[29] “The word handmade (Acts 7:48) always refers to idols in the Greek Old Testament and is without exception a negative reference in the New Testament....The word cheirotoiētos (‘handmade’) occurs fourteen times in the Greek Old Testament and always refers to idols!  Outside Acts 7:48, the word in the New Testament occurs five times, once with respect to pagan temples (Acts 17:24), three times to the Jerusalem temple that was passing away (Mk. 14:58; Heb. 9:11, 24), and once with regard to physical circumcision that was not true circumcision (Eph. 2:11).  The wording ‘the works of men’s hands’ in the Greek Old Testament refers without exception to idols....Among the approximately fifty-four times the Hebrew phrase ‘work of the hands’...occurs, almost half refer to idolatrous works: Deut. 4:28; 27:15; 31:29; 2 Kg. 19:18; 22:17; 2 Ch. 32:19; 34:25; Ps. 115:4; 135:15; Is. 2:8; 17:8; 37:19; Jer. 1:16; 10:3; 25:6—7, 14; 32:30; Hos. 14:3; Mic. 5:13 (cf. Is. 44:9—10); so also Rev. 9:20.”  G. K. Beale, We Become What We Worship: A Biblical Theology of Idolatry (Downers Grove, IL: IVP Academic, 2008), 192, fn. 19. 

[30] Lewis Neilson, Waiting for His Coming (Cherry Hill, NJ: Mack Publishing Company, 1975), 215.

[31] Ibid., 214.

[32] See, e.g., Matt. 13:36—43; Jn. 5:28; 6:39—40; Acts 24:14—15; 2 Thess. 1:7—10; cf. Is. 26:19—21; Dan. 12:1—3.  

[33] See, e.g., Matt. 13:36—43; 25:31—34, 41, 46; Acts 17:30—31; 1 Jn. 4:17.
[34] Walvoord, 293.

[35] Walvoord, 291.

[36] G. K. Beale, The Book of the Revelation, in The New International Greek Testament Commentary (Grand Rapids: Eerdmans, 1999), 986.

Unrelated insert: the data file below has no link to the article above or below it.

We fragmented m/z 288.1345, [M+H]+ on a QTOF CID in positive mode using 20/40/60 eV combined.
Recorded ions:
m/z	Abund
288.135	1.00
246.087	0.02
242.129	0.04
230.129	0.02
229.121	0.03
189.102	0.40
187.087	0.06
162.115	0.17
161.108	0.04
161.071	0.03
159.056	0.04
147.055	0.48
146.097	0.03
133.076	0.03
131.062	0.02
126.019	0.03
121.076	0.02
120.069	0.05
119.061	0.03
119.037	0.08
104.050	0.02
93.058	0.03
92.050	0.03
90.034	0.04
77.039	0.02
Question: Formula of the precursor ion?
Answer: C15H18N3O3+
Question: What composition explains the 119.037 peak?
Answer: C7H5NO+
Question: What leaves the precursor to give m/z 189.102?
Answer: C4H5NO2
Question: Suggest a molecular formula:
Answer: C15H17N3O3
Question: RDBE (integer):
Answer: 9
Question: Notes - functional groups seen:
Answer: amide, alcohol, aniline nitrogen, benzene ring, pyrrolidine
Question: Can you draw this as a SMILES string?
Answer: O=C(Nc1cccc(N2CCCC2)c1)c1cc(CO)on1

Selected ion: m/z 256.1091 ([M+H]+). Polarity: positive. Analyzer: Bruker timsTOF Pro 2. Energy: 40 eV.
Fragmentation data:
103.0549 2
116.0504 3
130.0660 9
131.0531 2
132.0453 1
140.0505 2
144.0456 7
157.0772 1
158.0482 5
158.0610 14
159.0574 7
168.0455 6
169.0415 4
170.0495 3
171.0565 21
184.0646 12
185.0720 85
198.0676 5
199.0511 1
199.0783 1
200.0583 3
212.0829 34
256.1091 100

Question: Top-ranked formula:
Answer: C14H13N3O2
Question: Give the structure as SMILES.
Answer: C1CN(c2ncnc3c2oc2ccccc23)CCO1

[37] Ibid.
[38] Notice the relation between being “sealed” in Rev. 7:3 and “baptizing” in Matt. 28:19.  “It appears certain that [in Rev. 7:3] John is thinking specifically of baptism. According to 14:1, the sign of the seal that the 144,000 bear on their forehead is the name of the lamb and ‘his Father’s name.’ According to early Christian understanding, subordination to the power of the name of Jesus occurs in baptism (1 Cor. 1:13, 15; Acts 8:16; Matt. 28:19). In Paul ‘seal’ (sphragis) is already a technical term for baptism (2 Cor. 1:22; cf. Eph. 1:13; 4:30)....In [Rev.] 13:16 a satanic imitation of the mark of property is discussed that the ‘beast’ imprints on the forehead and hand of his follows. But characteristically, John avoids there the word ‘seal’ (sphragis)—an indication that for him it was not only an image but a fixed technical term.” Jürgen Roloff, Revelation, in A Continental Commentary (Minneapolis, MN: Fortress Press, 1993), 97; likewise Chilton, 205—206. .